Re: What I've been wondering about the DMARC problem

"Murray S. Kucherawy" <superuser@gmail.com> Mon, 21 April 2014 17:25 UTC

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Date: Mon, 21 Apr 2014 10:25:00 -0700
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Subject: Re: What I've been wondering about the DMARC problem
From: "Murray S. Kucherawy" <superuser@gmail.com>
To: Ned Freed <ned.freed@mrochek.com>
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On Sat, Apr 19, 2014 at 8:31 AM, Ned Freed <ned.freed@mrochek.com> wrote:

>
> > > >"If the RFC5322.From domain does not exist in the DNS, Mail Receivers
> > > >SHOULD direct the receiving SMTP server to reject the message."
> > >
> > > As far as I can tell, that bit of poor advice hasn't been implemented.
>
> > Why is that poor advice?  It's not uncommon for an MTA receiving mail to
> > confirm that the message is replyable, at least insofar as an A and MX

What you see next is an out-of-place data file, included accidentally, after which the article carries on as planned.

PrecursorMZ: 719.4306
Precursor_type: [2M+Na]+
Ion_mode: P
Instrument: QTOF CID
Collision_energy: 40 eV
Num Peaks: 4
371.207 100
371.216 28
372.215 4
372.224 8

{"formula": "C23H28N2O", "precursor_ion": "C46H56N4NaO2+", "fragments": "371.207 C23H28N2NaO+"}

> are
> > available for whatever comes after the "@".
>
> It's outrageously poor advice, for the simple reason that there's all
> kinds of
> legitimate email that's sent for all kinds of different reasons that you
> don't
> want people to be able to reply to. And the sooner they get a failure when
> they
> try and reply, the better.
>
> As such, the ability to reply to the RFC5322.From tells you almost nothing
> about its legitimacy.
>
> It's yet another case where a failure to consider the multiple semamtics
> field like RFC5322.From has, and designing to a subset of those designs,
> ends up screwing things up.
>

If you say so, but I can't think of an example off the top of my head.  Is
that still a currently-used tactic?  Most of the examples I can think of
involve a valid address that produces an automated response when someone
replies, rather than using something that is completely unreachable.

I seem to recall common use of From: field validation back when that
capability was introduced into open source sendmail as an anti-spam tactic,
though it was never supported by the vendor directly.  Maybe it's less
common now.

-MSK